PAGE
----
Think about what might make potential customers interested in your business. You’ll need to show what you can offer them and give them a reason to choose you. That might be a special discount, for example. Think about what will make your mailshot connect.
A mailshot gives you a great opportunity to get information about your business into the hands of those people who are most likely to buy its products and services. But to get the maximum value out of your campaign, you need to think hard about your message: both what you’re saying about your business and why people should give you their custom. Too often, businesses over-complicate their pitch or put people off with poorly designed and badly expressed marketing: think simple, to the point and professional.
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Create the right offer for the audience
Think hard about your business’s unique selling point. What is it that you do so well that potential customers would be making mistake by taking their business elsewhere? Getting this message across, in very simple terms, should be your primary goal – what does your company do and why should people who want that product or service come to you?
This is partly a question of design and language. Online tools offering easy-to-use templates such as Royal Mail’s MailshotMaker can be invaluable here, providing a simple way to express your business’s messaging with clarity, simplicity and concision.
In addition, you should consider giving potential customers a specific reason to buy, particularly if they haven’t done business with you before. A special offer might be anything from a discount off a first purchase to a free gift, but think carefully about what is most likely to resonate with your particular audience.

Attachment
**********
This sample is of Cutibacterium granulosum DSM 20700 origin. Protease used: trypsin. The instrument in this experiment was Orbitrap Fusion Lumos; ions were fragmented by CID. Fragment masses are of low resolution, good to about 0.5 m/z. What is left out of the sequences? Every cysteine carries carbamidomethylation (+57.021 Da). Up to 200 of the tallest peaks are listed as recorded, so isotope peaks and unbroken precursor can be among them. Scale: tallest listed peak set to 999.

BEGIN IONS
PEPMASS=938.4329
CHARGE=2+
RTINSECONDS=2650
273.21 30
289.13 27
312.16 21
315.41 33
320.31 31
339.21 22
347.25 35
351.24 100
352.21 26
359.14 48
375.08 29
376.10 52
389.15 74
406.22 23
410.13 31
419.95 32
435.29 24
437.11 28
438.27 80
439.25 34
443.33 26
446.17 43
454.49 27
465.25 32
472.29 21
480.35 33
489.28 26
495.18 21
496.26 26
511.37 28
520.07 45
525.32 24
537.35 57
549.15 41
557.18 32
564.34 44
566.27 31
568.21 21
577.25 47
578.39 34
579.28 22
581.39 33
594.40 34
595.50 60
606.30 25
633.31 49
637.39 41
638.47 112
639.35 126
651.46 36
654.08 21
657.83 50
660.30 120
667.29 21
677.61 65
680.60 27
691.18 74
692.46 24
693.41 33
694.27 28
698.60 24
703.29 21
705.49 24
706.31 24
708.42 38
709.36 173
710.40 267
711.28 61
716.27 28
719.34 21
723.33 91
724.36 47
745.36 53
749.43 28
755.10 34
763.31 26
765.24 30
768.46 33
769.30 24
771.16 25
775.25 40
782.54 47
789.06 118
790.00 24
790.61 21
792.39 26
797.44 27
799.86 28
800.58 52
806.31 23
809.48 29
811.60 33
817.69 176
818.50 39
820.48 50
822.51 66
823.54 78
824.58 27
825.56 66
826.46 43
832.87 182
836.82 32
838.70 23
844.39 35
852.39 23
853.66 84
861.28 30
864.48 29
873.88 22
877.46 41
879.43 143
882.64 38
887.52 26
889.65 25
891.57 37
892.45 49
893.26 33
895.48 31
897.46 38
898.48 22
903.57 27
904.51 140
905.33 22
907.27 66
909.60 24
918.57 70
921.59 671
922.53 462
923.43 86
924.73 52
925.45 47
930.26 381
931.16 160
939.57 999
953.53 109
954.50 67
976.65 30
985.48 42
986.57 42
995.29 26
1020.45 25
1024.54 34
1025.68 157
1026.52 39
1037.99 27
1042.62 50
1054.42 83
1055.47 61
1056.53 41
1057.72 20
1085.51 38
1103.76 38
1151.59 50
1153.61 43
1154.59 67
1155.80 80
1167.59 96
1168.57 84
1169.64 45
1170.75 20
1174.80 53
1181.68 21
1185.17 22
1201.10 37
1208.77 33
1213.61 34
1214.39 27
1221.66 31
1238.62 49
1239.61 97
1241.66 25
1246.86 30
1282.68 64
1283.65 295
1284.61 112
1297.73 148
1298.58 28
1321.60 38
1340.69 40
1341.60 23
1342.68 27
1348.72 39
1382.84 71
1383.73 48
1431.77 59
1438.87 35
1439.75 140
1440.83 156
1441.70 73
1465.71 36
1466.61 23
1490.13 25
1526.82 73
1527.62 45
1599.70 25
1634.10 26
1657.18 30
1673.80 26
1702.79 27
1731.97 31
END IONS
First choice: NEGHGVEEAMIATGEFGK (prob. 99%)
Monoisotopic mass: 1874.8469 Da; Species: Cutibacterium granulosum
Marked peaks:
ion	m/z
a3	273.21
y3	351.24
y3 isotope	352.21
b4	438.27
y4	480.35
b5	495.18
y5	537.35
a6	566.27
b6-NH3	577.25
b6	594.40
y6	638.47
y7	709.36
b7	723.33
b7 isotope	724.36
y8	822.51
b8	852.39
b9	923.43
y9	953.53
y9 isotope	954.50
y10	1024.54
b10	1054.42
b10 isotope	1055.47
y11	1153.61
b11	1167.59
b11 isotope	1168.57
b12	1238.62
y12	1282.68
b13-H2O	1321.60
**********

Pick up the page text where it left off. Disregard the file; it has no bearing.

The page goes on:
Discounts can certainly be effective ways to get people through the doors. But they can also send out the wrong message – that your business isn’t offering something of high value or quality, for example – so tread carefully. Consider other options – a loyalty scheme that offers benefits to repeat customers, say, or pitch that sets out your stall on customer service, such as a money-back guarantee or an extended warranty. What’s right for your business will depend on its individual characteristics.
Play with psychology
Professional marketers have spent many years researching what works with customers and what doesn’t – it is worth applying some of what they have learned. The psychology of selling may seem abstract and implausible, but lots of respectable studies have shown that it works.
You’ll probably be familiar with some of the most-often used ideas. It’s common, for example, to see something priced at, say, £4.99 rather than £5.01 – the two prices are barely different, but the first one instinctively feels cheaper because it’s below a round number rather than above it. Similarly, businesses tend to separate out delivery charges when quoting a price, because it makes customers feel as if they’re paying less, even if they then have to pay an additional fee.
There are all sorts of tricks of this trade. If you’re offering discounts on your mailshot, for example, explain why you’re doing so, in order to address the negative connotations sometimes associated with money-off deals. Perhaps you’re engaged in a clearance sale, for example? At the least, try to use more positive language – the large supermarkets, for instance, often talk about ‘rolling back’ prices, to convey the impression they’re passing on a saving rather than discounting. It’s worth conducting a little research online to think about which psychologies will work best for your business.
Bringing it all together
If you put together your mailshot carefully, with the right message and content, our research shows that people will value what you’re sending them. When it comes to content, 83% of people value mail that keeps them up to date, while 65% value mail that tells them something new. Prompting people to feel something about a brand and giving them an action to take forward is also important; 64% of people value mail that tells them what they need to do.
Don’t waste the golden opportunity you have when getting your marketing material into the hands of a customer who you know is a potentially valuable prospect. Tailor your message according to the nature of your business and the profile of these customers – tell them very specifically how you can make a difference to them and think hard about what your pitch will be.